My interpretation of the various UN Security Council resolutions is that the military action against, and invasion of, Afghanistan which started in October 2001 took place without a UNSCR authorisation to "use all necessary means".
As I'll discuss in the following section it isn't crucial to my thesis whether or not that is the case.
Various questions also arise about what the UN Security Council meant by "terrorism" in the text of these various Security Council resolutions. For the purposes of the present topic I don't propose to explore that meaning further here.
Relationship between international law and national law
Broadly, on 10th September 2001, I believe the relationship between international law and UK national law was as follows.
That it was necessary forany military action by the UK Armed Forces to be "lawful" that both of the following tests be satisfied:
- That the background prohibition against military and other force be removed by a UN Security Council Resolution
- That no actions were incorporated in the military action by the UK Armed Forces which were contrary to UK legislation
In my view, the background prohibition against the use of violence to solve political problems was in place, see for example Article 1 of the UN Charter:
To maintain international peace and security, and to that end: to take effective collective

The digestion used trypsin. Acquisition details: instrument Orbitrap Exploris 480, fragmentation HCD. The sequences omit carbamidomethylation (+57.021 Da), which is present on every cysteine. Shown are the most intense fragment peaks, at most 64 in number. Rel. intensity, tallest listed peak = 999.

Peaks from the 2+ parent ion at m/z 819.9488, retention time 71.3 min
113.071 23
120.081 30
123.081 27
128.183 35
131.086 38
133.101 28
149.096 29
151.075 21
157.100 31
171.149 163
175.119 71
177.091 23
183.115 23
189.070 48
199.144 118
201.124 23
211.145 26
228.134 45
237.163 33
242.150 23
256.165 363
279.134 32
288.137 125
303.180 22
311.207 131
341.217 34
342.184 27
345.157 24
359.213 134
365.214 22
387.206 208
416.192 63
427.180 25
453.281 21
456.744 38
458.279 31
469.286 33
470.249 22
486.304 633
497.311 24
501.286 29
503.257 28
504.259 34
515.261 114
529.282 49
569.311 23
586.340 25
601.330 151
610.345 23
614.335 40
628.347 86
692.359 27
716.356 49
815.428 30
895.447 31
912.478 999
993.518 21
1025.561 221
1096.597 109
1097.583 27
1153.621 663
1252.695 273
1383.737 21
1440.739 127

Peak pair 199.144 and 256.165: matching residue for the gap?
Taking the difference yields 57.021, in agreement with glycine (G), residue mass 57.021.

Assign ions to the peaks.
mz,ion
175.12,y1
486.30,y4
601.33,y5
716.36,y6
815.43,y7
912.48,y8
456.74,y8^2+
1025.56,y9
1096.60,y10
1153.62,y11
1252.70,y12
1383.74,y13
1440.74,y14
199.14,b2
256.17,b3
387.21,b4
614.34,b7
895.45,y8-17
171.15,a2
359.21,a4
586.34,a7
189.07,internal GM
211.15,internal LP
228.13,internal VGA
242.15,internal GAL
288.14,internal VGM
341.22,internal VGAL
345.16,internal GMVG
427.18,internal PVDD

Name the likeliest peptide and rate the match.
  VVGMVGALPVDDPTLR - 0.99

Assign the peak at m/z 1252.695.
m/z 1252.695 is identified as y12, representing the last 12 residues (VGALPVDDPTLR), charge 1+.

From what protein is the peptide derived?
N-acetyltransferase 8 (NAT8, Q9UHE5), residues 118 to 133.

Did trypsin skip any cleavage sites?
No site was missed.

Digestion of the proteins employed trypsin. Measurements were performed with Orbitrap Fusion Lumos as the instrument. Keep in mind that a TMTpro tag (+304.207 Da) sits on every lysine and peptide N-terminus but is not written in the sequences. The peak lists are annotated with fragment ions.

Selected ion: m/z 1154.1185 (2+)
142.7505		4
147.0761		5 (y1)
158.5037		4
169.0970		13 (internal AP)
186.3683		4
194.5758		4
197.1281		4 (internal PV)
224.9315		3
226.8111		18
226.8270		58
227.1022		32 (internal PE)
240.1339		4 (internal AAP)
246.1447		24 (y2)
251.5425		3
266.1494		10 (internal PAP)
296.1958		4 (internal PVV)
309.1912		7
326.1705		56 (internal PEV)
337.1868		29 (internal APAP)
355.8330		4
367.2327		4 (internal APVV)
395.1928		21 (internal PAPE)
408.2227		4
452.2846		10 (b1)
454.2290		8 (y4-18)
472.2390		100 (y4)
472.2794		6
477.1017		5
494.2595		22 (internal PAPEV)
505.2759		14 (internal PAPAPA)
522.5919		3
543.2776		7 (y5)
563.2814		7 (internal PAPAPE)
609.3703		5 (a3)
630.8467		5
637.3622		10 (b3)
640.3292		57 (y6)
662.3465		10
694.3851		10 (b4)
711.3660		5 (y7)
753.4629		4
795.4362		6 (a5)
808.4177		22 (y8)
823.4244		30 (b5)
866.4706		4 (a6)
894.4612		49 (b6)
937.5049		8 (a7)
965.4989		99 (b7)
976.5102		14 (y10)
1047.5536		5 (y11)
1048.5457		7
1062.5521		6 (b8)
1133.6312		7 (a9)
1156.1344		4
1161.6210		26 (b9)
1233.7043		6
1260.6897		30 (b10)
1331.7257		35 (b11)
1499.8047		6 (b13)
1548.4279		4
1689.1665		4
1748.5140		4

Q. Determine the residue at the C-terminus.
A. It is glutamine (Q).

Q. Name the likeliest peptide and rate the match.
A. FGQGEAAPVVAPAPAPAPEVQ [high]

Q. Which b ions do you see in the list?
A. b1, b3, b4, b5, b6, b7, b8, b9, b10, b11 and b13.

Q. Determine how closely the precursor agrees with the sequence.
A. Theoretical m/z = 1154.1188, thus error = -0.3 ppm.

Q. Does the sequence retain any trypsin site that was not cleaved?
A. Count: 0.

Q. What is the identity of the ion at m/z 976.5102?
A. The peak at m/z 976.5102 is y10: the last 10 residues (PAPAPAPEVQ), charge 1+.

measures for the prevention and removal of threats to the peace, and for the suppression of
acts of aggression or other breaches of the peace, and to bring about by peaceful means, and in conformity with the principles of justice and international law, adjustment or settlement of international disputes or situations which might lead to a breach of the peace;
In other words, an attack on Afghanistan by the US and UK would on the dates previously mentioned be unlawful in international law, I believe.
However, even if that were not the case then the military action would still require to avoid including any acts which were offences in terms of UK statutes.
In terms of UK Law, there were two statutes which contain definitions of "acts of terrorism" or "terrorism" which I believe are relevant to the issue of legality in UK Law of what the UK did in Afghanistan in the Autumn of 2001:
- The Reinsurance (Acts of Terrorism) Act 1993, specifically Section 2(2), and
- The Terrorism Act 2000, specifically Section 1.
Similarly, when the attacks did take place, beginning on 7th October 2001, they similarly involved offences specified in UK law on the basis of the previously mentioned definitions contained in each of the pieces of UK legislation in the immediately preceding list.
I explore why I hold that view in the two sections which follow.
Case using the definition of "acts of terrorism" in Section 2(2) of the Reinsurance (Acts of Terrorism) Act 1993 together with parts of the Terrorism Act 2000
Section 2(2) contains a definition of an "act of terrorism" in these terms: